“The Story of an Hour” by Kate Chopin
South University Online
Composition I – English 1001
Professor John Flynn
October 31, 2010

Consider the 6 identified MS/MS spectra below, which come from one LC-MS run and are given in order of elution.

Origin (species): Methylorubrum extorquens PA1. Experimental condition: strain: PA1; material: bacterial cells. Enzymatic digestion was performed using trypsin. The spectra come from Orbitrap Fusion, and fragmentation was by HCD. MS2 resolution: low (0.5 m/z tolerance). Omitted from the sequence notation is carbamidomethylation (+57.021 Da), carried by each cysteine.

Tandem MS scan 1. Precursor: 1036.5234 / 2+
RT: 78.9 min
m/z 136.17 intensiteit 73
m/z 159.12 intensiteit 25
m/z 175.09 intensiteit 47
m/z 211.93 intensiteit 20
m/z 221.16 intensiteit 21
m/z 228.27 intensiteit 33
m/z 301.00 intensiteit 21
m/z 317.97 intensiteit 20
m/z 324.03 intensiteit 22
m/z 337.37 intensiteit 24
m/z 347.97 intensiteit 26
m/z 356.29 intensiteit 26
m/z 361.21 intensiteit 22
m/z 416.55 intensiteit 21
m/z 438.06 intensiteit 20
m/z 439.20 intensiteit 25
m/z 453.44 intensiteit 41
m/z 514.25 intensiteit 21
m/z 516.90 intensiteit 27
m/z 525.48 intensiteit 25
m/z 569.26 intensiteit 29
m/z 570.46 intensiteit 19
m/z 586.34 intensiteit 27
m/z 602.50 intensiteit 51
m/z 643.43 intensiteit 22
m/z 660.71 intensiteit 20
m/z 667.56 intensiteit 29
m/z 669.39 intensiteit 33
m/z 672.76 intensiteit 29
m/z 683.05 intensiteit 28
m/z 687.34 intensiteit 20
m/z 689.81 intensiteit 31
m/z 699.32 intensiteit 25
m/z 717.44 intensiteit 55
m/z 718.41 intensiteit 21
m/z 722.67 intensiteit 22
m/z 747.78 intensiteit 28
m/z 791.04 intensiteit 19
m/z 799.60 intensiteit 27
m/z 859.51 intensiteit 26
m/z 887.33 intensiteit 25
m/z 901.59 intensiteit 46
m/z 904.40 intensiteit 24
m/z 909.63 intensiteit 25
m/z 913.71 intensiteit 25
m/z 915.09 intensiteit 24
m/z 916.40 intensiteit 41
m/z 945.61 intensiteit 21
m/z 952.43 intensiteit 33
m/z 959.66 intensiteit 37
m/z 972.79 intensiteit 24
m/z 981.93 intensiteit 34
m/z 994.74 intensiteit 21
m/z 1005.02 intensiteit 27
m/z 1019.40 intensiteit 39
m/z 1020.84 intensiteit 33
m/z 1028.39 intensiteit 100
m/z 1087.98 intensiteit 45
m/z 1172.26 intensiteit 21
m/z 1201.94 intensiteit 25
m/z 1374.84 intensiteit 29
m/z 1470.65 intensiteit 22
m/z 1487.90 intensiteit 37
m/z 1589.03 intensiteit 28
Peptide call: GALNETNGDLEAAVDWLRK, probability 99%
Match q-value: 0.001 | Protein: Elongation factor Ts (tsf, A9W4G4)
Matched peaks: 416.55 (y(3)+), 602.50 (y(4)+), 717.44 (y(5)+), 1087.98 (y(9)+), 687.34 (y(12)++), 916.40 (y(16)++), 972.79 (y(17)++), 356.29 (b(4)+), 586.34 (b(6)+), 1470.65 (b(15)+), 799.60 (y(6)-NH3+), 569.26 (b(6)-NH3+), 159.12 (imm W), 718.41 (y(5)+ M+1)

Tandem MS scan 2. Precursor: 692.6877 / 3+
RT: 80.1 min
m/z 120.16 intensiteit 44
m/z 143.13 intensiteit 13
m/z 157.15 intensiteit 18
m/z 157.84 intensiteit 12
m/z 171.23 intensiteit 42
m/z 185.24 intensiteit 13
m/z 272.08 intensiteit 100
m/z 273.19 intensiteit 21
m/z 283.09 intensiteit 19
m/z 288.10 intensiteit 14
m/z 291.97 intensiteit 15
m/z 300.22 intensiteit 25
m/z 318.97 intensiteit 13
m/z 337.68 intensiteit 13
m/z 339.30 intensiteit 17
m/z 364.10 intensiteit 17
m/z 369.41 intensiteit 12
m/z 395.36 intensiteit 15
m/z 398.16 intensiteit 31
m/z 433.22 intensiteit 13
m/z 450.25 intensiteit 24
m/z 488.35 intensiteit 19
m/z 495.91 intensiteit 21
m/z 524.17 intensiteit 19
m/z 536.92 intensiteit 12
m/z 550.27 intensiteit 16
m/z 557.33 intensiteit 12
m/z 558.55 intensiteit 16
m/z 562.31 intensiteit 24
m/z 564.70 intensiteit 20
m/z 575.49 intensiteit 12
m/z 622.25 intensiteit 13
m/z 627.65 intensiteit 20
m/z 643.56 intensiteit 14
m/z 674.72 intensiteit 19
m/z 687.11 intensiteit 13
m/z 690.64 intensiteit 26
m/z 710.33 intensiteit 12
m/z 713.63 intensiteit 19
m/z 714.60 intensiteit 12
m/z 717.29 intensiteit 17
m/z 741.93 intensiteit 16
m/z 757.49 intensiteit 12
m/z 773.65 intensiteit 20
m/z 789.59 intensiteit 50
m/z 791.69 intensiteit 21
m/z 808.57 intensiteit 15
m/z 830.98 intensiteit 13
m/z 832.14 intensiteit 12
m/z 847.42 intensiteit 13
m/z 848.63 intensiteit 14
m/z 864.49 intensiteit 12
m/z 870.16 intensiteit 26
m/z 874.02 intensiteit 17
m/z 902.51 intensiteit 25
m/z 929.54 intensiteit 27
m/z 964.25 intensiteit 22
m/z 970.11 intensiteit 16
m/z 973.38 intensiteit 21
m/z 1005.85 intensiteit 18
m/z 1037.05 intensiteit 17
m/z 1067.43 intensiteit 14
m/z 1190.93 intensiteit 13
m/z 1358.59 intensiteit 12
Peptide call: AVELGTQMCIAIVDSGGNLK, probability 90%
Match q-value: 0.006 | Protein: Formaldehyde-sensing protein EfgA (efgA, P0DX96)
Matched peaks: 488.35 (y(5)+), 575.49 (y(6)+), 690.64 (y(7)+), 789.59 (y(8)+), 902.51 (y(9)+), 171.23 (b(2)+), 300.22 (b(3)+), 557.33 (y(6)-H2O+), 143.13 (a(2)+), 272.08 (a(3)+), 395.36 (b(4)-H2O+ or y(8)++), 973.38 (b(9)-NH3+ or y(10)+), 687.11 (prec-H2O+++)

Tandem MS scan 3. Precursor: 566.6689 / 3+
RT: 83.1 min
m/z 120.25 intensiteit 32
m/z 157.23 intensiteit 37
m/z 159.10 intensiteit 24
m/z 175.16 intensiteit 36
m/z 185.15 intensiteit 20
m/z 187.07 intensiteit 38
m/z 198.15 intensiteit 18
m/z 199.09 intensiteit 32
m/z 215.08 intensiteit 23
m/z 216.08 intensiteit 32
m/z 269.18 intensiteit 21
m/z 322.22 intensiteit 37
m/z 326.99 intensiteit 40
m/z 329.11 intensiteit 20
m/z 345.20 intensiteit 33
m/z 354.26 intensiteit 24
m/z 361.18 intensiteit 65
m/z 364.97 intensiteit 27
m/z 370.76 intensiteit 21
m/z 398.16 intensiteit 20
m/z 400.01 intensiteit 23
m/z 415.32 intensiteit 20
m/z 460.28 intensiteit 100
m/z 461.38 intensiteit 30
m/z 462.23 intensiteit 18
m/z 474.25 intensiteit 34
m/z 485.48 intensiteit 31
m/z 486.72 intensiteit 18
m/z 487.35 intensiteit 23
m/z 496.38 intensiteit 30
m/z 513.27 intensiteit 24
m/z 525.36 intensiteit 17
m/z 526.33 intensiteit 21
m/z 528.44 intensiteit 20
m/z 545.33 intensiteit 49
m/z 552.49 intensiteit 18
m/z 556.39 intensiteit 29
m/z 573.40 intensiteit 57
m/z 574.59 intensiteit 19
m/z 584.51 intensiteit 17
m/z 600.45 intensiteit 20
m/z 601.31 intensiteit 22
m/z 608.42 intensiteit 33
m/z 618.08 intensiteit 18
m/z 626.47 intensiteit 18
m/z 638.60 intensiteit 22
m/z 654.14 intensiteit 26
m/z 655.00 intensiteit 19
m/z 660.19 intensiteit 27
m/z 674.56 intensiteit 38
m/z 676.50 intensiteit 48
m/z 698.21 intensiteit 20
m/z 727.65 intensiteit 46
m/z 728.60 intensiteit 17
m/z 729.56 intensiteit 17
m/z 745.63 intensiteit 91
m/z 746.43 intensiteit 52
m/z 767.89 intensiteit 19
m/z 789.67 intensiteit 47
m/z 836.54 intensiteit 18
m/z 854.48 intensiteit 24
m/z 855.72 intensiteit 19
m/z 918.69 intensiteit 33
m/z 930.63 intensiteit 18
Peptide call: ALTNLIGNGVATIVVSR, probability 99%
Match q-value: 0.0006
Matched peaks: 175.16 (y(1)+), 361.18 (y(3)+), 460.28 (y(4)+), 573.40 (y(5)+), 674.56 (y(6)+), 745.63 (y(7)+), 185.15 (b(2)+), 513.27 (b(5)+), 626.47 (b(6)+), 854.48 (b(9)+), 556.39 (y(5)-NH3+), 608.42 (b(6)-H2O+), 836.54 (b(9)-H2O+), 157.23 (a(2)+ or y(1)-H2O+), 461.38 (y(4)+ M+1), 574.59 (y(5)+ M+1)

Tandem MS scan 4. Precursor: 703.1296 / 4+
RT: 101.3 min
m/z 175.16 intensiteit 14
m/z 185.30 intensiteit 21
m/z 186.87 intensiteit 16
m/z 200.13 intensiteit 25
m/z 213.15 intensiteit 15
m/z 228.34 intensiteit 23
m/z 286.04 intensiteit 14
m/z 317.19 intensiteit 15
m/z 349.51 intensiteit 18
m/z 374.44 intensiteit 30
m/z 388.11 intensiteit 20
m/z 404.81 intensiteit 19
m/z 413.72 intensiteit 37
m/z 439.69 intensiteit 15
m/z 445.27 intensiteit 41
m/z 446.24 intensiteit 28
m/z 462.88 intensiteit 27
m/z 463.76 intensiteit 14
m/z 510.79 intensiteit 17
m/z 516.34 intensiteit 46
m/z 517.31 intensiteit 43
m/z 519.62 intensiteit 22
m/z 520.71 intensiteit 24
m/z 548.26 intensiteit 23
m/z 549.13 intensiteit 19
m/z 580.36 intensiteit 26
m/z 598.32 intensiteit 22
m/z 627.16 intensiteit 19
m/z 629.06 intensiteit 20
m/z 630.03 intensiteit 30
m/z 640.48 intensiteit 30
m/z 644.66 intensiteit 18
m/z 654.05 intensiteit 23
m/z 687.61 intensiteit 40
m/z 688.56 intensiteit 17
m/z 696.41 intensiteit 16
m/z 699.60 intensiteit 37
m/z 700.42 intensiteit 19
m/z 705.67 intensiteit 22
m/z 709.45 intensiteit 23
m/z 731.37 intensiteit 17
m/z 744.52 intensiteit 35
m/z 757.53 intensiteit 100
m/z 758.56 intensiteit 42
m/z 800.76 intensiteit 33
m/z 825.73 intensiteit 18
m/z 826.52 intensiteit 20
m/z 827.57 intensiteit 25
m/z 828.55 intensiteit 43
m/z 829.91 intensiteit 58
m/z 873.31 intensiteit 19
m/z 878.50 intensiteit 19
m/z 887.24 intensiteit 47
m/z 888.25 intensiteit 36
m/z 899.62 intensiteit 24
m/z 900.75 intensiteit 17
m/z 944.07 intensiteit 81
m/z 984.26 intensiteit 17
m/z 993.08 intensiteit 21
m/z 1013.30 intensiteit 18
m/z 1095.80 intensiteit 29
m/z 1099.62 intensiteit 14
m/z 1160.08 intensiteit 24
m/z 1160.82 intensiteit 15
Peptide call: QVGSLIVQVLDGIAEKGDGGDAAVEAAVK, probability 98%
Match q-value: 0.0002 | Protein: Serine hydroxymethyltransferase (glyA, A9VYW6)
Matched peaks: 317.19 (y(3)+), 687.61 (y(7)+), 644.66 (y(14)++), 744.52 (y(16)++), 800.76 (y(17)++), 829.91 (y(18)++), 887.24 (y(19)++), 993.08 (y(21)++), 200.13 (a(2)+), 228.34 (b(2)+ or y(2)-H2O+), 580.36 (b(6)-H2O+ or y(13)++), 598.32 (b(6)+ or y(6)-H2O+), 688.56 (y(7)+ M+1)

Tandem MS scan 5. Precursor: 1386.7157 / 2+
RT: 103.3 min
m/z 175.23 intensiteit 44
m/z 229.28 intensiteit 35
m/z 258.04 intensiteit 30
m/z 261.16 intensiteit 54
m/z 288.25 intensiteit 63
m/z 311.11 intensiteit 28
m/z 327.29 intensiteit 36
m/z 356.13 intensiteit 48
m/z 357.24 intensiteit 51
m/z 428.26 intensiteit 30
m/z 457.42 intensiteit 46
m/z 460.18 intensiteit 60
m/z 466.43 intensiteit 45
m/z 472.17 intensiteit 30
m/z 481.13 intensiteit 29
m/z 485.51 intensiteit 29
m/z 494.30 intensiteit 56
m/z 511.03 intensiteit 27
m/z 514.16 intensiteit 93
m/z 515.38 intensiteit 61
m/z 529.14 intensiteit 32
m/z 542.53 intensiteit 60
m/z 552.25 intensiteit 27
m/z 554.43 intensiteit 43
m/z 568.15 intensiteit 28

Chopin uses imagery and descriptive detail to contrast the rich possibilities for which Mrs. Mallard yearns with the drab reality of her everyday life. Chopin uses specific words to give the reader a background on Mrs. Mallard’s position. Chopin uses “Fearfully” to describe what Mrs. Mallard’s reaction is when she finds out her husband is dead and realized that she is on her own. The word “Fearfully” shows that Mrs. Mallard did in fact love her husband. It does this by giving the reader the implication that she was worried about how she would live without him to be there for her. She was afraid to go on without having him there for her. Later on in the story the use of the word “Unwittingly” describes Mrs. Mallard’s mood. This shows that Mrs. Mallard had made peace with her husband’s death, and she is doing what she has to do. Mrs. Mallard is not going to worry about her husband’s death because she has realized that “There would be no one to live here life for her.” Mrs. Mallard is unwittingly doing what she has to do. At the end of the story the reader finds out that the husband is in fact alive as he enters the house “Composedly.” Kate Chopin uses composedly to describe how the husband is a good husband. He is a good husband because he is calm, he is under control, and he is imperturbable. He is what would be considered a good husband because of these qualities. Chopin uses these words to describe the characters to help the reader understand how each character is and how they compare to other husbands and wives in that time period. Chopin also uses irony in the story to give us a more understanding of the marriages of the time period. Chopin uses irony to make the meaning of the story stand out more. Chopin uses many different ways to show us throughout her story “The Story of an Hour” that...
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